FIRST, the timeline:
•WEDNESDAY January 7: Gunmen shoot dead 12 people at and near the Paris office of French satirical magazine Charlie Hebdo in a militant Islamist attack.
Four of the magazine’s well-known cartoonists, including its editor, are among those killed, as well as two police officers outside.
•THURDAY January 8: French authorities release photos of the two main suspects, identified as Cherif Kouachi, 32, and his 34-year-old brother, Said.
The brothers were born in Paris to parents of Algerian origin.
A third man, Mourad Hamyd, 18, surrendered at a police station in eastern France after learning his name was linked to the attacks in the news and on social media.
Turns out that in March 2008, Cherif Kouachi appeared in a Paris court during a trial into a domestic jihadist network.
•IN THE PAST WEEKS: Supporters and opponents of a group campaigning against what it sees as the “Islamisation” of Europe have held rival rallies across Germany.
There have been weekly protests by the Patriotic Europeans against the Islamisation of the West (Pegida) since October, the BBC reported. A record 18,000 people turned out on Monday at one rally in Dresden.
But counter demonstrations have sprung up and the group has been condemned by senior German politicians.
•ELSEWHERE in Europe: Anti-immigration parties, riding the wave of discontent over the poor state of the European economy and the rising ranks of young European Muslims joining radical Islamic groups like Islamic State in Iraq and Syria are growing their electoral support, and the mainstream parties are running scared.
Why should this be of interest to Africa, apart from the fact that the parents of the Charlie Hebdo attackers were of Algerian descent? A lot.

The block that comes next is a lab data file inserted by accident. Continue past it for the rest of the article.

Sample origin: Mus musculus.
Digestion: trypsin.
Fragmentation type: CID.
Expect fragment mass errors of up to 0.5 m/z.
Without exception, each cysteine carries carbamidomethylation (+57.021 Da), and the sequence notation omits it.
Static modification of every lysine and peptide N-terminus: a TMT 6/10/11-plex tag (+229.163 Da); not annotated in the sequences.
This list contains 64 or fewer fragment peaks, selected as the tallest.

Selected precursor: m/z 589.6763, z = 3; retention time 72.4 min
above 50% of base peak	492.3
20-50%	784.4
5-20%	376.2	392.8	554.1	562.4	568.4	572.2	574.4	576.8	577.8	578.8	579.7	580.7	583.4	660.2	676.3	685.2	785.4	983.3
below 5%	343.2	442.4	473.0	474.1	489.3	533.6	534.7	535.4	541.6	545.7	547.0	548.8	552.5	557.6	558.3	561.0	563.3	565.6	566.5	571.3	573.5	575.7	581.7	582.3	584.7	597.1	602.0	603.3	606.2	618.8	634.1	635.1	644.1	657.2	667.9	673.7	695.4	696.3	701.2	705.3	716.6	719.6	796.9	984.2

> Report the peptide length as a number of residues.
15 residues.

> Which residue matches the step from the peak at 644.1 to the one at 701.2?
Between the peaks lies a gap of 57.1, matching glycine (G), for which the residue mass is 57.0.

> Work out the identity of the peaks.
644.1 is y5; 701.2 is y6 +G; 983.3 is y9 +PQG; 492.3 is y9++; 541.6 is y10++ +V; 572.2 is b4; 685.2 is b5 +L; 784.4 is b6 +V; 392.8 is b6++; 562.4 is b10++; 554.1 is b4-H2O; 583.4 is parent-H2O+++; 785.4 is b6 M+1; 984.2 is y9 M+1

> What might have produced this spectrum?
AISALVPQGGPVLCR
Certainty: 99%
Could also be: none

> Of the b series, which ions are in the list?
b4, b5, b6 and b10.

Many young Muslims who are giving the west sleepless nights are second or third generation children of parents who came from developing nations like Egypt, Algeria, Nigeria, Morocco, Tunisia, India, Pakistan, and the Middle East. Reading western media, one of the most commonly asked question when a young radical Muslim blows something or someone up is; “How can a middle class kid born and raised in the west, become so radicalised, and go out and commit mass murder in the name of religion?”
The early immigrants
The answer is actually staring them in the face. The first generation of people, excluding the slaves, that is, who arrived in the west fell in three broad groups:
1). Refugees and asylum seeks from the first post-independence crises and later conflicts.
(2). Ambitious folks seeking a western education and better opportunities for themselves and their families.
(3). Economic refugees, especially from the 1970s.
For these early arrivals in the west, many of them from Africa, things were clear: They were still rooted in the communities and cultures they had left behind. The host western communities were also clear about them; they were outsiders, refugees, in need, with little other claim and expectation than to be decently treated as human beings. They were not a threat.